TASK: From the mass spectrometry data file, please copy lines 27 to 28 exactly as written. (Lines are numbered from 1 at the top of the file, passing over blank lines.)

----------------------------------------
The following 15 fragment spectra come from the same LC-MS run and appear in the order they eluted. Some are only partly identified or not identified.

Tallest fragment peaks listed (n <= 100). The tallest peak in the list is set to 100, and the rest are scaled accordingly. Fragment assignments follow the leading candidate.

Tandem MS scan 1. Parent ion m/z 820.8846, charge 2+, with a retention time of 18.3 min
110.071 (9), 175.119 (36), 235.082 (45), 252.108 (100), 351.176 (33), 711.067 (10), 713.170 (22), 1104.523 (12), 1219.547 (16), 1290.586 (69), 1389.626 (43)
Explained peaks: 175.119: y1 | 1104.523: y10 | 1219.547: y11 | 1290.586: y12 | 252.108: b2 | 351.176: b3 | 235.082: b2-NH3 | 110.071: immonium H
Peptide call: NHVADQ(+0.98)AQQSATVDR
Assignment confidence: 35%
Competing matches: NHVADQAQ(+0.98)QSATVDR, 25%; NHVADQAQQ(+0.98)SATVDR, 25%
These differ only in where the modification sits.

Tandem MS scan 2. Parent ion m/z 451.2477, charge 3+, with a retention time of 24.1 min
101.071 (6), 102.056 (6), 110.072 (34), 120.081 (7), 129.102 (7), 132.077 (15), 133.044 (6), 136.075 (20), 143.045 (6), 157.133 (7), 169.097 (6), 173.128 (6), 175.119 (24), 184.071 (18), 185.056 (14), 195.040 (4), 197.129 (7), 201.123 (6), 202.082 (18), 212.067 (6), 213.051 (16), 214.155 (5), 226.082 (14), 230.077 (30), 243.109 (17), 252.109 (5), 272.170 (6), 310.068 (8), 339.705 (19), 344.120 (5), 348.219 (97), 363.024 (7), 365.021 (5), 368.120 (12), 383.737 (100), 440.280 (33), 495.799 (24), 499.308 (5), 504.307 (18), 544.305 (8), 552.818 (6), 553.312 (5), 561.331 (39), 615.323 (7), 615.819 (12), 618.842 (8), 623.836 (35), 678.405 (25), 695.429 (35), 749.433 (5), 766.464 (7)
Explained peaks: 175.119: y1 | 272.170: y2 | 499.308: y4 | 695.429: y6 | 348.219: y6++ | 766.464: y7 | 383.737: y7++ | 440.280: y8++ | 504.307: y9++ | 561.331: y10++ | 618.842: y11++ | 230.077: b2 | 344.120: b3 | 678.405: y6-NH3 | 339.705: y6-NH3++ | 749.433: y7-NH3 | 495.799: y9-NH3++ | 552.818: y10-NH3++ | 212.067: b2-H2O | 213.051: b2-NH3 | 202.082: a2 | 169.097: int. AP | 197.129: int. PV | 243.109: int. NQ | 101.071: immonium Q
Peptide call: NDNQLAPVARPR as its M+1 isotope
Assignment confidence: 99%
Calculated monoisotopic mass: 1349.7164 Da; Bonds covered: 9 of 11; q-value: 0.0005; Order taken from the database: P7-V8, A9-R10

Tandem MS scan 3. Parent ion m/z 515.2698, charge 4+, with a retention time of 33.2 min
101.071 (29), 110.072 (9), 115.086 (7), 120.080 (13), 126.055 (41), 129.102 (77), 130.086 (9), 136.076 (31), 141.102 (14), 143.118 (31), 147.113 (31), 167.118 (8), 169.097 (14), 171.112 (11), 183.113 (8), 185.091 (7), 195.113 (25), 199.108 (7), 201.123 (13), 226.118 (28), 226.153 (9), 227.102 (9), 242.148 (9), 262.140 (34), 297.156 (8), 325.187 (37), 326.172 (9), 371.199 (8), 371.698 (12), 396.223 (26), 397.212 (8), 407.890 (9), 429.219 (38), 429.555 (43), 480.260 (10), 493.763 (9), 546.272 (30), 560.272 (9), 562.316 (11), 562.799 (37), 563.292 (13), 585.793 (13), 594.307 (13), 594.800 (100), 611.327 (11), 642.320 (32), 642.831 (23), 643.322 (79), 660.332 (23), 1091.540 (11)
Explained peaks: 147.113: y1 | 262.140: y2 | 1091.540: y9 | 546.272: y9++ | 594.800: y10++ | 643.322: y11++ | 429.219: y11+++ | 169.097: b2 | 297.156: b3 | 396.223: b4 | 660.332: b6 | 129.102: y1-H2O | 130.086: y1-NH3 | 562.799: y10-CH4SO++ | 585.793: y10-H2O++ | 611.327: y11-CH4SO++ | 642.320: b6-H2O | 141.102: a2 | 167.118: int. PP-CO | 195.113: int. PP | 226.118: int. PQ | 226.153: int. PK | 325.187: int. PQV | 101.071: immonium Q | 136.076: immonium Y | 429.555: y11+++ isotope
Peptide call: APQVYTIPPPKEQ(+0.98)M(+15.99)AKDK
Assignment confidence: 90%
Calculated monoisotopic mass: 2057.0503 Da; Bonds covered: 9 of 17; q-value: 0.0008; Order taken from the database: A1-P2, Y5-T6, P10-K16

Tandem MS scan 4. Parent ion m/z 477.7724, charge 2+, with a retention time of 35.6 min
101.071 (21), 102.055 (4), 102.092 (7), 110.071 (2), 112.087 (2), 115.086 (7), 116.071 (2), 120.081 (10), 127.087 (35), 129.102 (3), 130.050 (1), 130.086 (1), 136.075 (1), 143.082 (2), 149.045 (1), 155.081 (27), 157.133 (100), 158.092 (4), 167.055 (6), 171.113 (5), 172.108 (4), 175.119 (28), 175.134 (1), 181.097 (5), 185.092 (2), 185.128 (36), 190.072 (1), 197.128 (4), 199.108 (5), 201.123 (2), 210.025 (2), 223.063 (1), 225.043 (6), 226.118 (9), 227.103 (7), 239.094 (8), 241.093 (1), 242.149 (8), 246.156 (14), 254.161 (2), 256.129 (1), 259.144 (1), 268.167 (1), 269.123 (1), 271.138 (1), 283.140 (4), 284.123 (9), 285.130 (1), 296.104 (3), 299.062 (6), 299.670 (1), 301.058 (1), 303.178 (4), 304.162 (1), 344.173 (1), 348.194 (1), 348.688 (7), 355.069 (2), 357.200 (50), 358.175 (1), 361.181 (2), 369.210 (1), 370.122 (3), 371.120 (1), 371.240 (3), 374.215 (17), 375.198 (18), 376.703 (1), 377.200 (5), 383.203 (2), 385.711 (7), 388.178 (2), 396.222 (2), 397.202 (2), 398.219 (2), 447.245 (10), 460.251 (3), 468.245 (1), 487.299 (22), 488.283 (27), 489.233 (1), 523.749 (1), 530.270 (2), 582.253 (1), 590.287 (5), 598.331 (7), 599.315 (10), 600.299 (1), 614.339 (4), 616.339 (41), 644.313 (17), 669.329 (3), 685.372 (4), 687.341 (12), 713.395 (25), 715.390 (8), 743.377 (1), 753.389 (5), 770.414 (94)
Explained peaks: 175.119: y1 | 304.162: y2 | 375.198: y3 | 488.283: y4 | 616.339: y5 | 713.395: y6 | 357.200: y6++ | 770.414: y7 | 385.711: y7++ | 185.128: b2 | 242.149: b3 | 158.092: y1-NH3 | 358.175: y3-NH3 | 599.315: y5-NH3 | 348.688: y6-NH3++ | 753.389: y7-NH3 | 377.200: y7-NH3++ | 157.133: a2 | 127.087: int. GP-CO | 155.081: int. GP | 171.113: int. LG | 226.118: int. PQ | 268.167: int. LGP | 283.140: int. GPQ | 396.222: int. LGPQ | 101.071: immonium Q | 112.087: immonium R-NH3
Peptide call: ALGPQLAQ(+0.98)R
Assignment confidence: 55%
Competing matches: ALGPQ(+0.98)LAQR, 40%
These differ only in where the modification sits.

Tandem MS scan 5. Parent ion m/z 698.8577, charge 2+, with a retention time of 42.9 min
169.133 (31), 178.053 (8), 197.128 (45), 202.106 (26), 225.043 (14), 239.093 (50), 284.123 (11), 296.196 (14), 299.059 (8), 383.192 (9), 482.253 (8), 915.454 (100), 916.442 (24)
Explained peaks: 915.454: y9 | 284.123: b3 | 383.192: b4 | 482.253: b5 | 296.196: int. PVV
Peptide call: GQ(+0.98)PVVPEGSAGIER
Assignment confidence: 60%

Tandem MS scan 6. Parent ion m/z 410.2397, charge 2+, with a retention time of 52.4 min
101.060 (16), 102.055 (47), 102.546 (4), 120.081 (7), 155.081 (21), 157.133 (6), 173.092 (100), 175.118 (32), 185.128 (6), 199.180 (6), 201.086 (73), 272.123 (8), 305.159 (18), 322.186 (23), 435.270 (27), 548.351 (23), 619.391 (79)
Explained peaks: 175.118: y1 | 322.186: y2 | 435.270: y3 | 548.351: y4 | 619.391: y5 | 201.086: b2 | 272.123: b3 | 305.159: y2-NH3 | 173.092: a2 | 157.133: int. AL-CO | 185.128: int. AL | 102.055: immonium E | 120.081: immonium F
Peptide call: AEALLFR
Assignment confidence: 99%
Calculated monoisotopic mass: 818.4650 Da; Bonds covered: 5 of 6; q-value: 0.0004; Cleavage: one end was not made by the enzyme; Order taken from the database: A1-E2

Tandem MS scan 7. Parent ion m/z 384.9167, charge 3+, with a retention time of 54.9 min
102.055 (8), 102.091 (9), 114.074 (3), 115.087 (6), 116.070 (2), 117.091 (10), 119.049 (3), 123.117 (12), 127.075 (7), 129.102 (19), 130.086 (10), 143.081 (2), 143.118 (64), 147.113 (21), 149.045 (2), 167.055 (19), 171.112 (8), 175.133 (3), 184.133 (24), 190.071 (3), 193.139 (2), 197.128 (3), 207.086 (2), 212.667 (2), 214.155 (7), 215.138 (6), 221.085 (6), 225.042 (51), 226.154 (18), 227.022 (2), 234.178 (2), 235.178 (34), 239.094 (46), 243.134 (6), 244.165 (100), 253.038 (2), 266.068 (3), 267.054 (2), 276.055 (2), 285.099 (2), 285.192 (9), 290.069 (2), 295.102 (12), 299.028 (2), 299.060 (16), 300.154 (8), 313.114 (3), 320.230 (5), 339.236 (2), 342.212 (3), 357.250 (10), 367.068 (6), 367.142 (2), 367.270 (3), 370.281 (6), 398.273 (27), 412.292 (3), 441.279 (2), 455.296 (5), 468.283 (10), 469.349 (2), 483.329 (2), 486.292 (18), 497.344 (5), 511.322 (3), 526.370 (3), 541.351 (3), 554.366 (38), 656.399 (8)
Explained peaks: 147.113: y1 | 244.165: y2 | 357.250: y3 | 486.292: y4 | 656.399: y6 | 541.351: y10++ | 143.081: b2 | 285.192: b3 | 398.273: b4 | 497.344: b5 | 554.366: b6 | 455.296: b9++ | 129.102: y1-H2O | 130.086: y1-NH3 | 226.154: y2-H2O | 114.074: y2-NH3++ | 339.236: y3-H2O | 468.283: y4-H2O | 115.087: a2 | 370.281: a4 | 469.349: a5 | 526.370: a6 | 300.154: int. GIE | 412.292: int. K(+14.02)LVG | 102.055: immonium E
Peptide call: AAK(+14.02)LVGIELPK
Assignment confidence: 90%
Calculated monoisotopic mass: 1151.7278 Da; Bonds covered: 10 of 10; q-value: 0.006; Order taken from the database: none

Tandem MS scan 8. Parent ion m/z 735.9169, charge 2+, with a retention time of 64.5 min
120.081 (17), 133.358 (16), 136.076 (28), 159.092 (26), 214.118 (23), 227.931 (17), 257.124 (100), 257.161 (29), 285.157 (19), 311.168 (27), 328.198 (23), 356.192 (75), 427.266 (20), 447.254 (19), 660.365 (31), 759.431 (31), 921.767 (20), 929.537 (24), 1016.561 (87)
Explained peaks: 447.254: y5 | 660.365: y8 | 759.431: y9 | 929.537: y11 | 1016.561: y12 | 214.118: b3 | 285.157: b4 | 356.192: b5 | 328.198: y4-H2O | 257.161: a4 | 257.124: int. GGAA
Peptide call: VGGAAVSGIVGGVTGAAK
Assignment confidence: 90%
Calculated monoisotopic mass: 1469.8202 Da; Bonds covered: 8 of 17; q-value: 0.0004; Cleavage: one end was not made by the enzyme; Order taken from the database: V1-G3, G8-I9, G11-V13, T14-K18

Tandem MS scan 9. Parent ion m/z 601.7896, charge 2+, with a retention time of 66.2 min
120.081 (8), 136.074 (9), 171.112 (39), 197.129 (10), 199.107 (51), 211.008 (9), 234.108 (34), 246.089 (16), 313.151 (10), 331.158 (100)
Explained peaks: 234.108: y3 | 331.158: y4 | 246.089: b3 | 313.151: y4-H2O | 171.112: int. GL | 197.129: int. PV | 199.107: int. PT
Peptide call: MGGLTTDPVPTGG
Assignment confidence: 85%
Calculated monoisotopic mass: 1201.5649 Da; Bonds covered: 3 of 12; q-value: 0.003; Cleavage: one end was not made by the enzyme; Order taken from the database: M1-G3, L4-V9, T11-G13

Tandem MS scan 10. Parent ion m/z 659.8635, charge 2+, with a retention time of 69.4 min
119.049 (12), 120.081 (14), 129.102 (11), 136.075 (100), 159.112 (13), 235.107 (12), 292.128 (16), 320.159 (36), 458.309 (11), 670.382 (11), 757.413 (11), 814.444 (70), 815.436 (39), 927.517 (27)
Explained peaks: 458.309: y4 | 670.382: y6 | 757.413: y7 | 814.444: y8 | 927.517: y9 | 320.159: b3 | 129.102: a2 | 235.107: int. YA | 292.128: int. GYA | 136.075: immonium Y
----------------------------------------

Competing matches: ALGPQ(+0.98)LAQR, 40%
These differ only in where the modification sits.